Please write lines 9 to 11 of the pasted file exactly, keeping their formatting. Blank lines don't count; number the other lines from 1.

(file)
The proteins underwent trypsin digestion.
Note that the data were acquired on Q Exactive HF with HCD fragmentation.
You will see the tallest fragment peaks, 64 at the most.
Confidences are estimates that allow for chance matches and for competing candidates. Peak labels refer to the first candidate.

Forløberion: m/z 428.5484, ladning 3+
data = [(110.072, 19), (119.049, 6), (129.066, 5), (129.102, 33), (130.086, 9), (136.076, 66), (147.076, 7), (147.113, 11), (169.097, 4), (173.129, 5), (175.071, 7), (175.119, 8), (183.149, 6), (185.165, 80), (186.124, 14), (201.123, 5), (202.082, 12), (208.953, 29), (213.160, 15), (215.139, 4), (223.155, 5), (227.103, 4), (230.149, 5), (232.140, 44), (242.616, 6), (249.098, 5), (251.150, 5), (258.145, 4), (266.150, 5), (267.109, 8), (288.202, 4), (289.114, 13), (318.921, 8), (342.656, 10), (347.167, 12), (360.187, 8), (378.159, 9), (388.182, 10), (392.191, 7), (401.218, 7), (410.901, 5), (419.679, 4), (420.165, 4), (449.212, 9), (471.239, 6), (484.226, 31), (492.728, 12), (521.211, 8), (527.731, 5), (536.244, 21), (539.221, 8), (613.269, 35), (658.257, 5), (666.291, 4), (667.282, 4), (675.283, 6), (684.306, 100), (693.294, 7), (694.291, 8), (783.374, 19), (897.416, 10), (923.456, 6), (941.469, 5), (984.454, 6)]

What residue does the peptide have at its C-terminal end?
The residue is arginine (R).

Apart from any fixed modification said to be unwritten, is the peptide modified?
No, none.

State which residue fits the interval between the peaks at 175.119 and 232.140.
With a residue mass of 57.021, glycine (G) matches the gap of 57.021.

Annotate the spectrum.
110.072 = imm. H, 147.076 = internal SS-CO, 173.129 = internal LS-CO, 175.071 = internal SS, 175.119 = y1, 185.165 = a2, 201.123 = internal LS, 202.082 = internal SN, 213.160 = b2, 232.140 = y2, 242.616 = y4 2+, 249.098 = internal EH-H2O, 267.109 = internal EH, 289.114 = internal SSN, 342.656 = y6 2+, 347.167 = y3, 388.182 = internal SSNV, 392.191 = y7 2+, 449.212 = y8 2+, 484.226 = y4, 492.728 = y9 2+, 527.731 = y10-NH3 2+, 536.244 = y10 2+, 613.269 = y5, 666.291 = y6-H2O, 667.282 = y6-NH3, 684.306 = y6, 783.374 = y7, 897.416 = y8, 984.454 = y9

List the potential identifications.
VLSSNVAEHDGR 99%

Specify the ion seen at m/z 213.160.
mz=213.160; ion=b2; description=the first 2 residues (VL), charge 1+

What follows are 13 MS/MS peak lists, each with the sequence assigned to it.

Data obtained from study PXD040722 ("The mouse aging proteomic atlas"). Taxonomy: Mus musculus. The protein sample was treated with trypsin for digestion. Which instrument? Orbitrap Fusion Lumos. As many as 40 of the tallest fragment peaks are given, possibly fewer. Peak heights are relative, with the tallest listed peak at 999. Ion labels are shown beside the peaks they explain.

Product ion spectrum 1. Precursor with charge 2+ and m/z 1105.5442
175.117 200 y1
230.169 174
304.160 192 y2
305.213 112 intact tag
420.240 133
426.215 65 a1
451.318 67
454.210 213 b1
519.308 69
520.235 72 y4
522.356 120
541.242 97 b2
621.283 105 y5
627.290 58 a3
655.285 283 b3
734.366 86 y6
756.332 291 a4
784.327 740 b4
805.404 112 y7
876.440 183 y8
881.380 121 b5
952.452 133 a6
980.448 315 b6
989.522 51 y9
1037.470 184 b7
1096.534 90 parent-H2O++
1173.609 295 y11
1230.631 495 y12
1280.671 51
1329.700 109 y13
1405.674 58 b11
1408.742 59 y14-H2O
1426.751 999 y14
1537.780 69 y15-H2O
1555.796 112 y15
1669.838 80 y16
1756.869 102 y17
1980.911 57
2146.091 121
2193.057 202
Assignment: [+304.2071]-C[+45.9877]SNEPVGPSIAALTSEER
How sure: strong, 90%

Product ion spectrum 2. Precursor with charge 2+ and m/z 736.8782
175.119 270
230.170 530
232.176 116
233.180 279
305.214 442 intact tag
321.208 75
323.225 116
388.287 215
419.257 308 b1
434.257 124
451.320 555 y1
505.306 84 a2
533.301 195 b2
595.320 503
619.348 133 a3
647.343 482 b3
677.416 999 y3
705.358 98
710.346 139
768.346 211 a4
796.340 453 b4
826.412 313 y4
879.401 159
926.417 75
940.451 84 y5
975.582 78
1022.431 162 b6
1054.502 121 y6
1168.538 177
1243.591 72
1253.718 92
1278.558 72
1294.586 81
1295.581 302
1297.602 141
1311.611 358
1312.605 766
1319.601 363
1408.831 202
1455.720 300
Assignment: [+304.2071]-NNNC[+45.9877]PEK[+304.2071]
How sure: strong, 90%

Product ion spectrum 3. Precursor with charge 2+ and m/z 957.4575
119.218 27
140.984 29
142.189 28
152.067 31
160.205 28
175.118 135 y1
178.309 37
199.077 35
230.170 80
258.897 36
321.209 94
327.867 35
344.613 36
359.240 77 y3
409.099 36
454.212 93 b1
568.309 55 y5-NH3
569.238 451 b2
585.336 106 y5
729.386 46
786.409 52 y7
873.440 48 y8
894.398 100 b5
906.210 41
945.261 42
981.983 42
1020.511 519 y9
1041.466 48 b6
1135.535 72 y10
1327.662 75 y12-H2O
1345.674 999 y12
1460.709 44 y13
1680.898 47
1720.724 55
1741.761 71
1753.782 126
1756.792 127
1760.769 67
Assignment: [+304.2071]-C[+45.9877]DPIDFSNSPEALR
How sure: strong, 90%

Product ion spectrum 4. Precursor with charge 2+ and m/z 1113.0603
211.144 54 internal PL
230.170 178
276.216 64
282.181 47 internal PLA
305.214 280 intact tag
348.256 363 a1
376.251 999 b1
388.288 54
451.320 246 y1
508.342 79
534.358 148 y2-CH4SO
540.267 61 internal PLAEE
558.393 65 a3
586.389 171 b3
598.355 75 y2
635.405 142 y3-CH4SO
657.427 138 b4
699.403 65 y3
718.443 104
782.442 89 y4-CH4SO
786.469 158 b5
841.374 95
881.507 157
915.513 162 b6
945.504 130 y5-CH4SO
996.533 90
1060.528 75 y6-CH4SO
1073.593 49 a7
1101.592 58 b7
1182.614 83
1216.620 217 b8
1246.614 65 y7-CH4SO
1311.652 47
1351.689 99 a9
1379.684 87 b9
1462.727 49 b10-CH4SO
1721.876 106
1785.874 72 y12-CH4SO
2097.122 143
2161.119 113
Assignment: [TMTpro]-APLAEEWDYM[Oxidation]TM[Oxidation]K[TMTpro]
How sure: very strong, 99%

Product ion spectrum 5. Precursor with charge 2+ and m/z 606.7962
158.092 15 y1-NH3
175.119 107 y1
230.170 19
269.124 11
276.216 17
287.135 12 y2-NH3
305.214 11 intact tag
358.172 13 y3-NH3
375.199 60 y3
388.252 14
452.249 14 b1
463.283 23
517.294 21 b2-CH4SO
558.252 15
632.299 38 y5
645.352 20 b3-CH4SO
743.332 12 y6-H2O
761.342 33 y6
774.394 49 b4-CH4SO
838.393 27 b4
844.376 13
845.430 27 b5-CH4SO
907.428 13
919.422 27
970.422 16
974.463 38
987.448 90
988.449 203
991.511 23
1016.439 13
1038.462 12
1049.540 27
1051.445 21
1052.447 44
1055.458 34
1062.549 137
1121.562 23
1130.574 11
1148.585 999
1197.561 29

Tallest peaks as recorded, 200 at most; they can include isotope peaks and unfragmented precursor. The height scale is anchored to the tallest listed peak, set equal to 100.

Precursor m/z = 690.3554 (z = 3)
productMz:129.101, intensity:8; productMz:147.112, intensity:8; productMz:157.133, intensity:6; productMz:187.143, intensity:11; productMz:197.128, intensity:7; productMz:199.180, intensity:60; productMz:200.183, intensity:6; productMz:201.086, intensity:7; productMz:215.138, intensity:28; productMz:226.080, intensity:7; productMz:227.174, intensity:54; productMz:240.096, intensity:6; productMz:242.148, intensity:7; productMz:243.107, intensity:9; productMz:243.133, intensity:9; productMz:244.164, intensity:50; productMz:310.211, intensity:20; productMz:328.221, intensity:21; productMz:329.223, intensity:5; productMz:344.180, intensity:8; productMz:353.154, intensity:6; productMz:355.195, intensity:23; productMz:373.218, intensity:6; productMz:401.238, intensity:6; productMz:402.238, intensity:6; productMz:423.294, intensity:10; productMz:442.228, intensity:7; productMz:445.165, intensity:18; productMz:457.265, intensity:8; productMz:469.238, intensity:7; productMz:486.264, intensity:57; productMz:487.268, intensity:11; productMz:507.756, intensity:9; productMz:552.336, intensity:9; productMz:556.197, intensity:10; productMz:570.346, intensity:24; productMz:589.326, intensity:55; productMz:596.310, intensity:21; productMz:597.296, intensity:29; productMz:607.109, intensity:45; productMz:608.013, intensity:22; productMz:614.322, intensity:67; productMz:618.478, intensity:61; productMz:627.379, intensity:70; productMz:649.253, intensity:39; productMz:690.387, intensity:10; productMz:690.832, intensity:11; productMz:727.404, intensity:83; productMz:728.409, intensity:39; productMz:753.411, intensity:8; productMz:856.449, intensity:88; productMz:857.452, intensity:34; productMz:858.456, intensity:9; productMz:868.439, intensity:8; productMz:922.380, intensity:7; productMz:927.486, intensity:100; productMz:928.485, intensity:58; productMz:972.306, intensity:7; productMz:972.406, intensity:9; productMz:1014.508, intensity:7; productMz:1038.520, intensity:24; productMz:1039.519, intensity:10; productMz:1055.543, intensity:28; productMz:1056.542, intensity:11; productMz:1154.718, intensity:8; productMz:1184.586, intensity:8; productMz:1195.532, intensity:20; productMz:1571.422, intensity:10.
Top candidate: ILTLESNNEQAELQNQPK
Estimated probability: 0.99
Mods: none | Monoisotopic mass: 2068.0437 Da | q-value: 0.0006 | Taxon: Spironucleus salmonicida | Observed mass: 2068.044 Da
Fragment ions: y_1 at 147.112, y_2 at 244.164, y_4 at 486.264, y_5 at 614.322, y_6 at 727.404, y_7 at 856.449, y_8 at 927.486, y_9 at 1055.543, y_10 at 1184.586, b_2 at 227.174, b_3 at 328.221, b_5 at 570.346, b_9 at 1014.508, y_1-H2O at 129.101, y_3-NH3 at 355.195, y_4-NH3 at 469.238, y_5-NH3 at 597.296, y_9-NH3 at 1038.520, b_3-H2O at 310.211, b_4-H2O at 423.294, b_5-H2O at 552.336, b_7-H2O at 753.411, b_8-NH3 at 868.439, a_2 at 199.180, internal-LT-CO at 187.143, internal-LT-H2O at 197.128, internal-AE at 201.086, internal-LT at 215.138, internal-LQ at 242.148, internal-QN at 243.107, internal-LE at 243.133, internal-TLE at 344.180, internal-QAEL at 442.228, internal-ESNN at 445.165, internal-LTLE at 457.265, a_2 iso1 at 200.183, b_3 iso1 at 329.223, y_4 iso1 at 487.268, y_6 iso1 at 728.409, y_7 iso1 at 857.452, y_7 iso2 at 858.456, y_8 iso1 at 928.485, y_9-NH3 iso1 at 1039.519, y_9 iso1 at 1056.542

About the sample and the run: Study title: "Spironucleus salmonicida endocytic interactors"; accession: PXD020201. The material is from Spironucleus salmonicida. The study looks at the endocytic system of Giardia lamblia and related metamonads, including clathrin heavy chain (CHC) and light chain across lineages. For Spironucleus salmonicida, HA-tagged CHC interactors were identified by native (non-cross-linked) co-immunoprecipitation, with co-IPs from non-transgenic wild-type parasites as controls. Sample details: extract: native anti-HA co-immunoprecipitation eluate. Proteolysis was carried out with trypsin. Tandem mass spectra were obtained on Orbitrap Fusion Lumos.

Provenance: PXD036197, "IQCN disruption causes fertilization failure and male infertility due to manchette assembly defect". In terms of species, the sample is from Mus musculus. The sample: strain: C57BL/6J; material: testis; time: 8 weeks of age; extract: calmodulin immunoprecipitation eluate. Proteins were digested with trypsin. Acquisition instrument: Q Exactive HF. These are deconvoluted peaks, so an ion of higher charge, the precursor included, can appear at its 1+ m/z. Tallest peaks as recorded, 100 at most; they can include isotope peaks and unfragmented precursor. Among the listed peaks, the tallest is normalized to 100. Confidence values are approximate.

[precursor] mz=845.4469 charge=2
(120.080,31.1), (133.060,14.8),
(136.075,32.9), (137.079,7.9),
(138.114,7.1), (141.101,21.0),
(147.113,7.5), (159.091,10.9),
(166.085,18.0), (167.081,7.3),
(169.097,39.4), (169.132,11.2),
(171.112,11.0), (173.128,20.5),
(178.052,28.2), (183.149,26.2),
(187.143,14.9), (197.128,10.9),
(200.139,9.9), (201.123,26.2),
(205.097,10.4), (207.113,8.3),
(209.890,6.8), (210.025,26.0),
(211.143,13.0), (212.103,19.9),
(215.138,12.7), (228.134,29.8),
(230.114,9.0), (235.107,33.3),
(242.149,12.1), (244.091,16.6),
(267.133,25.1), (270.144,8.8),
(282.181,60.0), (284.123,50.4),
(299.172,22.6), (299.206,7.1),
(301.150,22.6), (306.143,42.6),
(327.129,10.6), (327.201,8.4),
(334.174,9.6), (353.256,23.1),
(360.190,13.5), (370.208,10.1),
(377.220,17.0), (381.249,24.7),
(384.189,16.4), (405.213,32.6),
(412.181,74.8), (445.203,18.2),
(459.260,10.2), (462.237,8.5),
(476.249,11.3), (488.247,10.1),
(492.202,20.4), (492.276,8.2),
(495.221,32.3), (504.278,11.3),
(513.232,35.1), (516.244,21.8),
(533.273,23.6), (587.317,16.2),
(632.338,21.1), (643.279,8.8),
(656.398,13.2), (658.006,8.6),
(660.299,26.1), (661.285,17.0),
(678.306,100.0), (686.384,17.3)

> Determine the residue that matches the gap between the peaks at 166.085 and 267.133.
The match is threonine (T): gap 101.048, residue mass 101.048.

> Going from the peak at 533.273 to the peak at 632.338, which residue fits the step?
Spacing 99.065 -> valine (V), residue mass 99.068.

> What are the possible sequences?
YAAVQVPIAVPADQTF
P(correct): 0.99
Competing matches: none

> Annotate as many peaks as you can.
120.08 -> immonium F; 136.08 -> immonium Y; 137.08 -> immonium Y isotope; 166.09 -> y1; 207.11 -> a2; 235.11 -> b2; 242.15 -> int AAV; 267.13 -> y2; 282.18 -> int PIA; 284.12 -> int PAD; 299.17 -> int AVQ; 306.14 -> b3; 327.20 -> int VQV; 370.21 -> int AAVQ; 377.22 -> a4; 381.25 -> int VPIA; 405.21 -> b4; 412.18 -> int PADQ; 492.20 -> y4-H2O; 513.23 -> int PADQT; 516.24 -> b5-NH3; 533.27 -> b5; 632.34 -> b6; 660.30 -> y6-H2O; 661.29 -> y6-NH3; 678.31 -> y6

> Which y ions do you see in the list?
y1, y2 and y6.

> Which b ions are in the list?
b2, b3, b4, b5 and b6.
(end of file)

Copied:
Apart from any fixed modification said to be unwritten, is the peptide modified?
No, none.

State which residue fits the interval between the peaks at 175.119 and 232.140.